influencer

A third of brands admit to deliberately not disclosing influencer marketing as sponsored content as they believe doing so will impact consumers’ trust, instead choosing to come up with “creative alternatives”.

That’s despite 77% of marketers saying they are fully aware and are up to date with the advertising codes and the guidelines set out by the Advertising Standards Authority (ASA).

Marketers’ concerns are somewhat unfounded though, given more than half (54%) of consumers say they don’t have a problem with influencers indicating a post is sponsored using #spon or #ad as they don’t believe it detracts from the credibility of a post, so long as the content is relevant.

This is one of the key findings of the Influencer Marketing 2020 study by Influencer Intelligence in association with Econsultancy, which is based on the views of both marketers (1,173) and consumers (500) in the UK and US.

When it comes to the transparency of influencer collaborations, 65% of marketers admit there is a blurry line between ads and genuine recommendations, which is leading to audience scepticism, with 66% of consumers claiming paid-for influencer content is no different to advertising.

As a result, 64% of marketers feel action must be taken to improve transparency. Looking ahead, 83% of marketers say better data and metrics that allow for more transparency and authenticity will be the biggest trend to impact influencer marketing strategies over the next two years.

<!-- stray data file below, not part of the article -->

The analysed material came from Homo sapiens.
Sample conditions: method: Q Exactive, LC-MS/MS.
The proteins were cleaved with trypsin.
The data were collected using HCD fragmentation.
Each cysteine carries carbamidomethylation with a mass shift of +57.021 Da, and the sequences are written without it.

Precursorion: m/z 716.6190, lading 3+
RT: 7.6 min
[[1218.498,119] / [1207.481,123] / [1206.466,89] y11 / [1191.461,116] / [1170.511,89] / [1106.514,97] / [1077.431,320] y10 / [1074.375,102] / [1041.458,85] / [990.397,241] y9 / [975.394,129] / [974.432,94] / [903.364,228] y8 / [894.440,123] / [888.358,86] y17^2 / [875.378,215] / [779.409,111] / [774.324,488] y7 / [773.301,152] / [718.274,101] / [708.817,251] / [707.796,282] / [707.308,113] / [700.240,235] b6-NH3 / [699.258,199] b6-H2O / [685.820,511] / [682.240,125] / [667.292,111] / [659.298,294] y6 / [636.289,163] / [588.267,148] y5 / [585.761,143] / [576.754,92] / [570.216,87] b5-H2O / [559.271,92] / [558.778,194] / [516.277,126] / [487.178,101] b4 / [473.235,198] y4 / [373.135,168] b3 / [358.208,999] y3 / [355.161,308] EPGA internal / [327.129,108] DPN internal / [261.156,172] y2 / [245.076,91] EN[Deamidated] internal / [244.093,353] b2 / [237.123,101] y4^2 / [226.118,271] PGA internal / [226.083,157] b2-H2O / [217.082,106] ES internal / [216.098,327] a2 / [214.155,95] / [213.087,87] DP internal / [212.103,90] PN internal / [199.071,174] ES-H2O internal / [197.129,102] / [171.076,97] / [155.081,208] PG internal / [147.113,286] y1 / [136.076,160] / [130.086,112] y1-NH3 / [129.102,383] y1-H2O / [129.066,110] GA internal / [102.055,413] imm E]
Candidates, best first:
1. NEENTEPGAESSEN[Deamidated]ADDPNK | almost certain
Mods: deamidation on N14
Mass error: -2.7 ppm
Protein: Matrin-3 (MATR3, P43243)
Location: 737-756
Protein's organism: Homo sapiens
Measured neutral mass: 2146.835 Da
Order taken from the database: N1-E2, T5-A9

The topic of transparency has been high on the agenda this year, with Unilever CMO Keith Weed highlighting his concerns around fraudulent activity at Cannes Lions, while the Competition and Markets Authority (CMA) launched an investigation into influencer marketing in August.

The ASA has also just issued updated guidelines around the practice, which some including Influencer Intelligence’s Sarah Penny think still need to be tougher, and ISBA is looking to tackle follower fraud in its new influencer marketing contracts.

Nearly two-thirds (65%) of marketers do insist influencers use hashtags to indicate a post is sponsored though and, like Weed, 69% say they would refuse to work with an influencer who doesn’t comply with the guidelines.

Proving ROI remains a challenge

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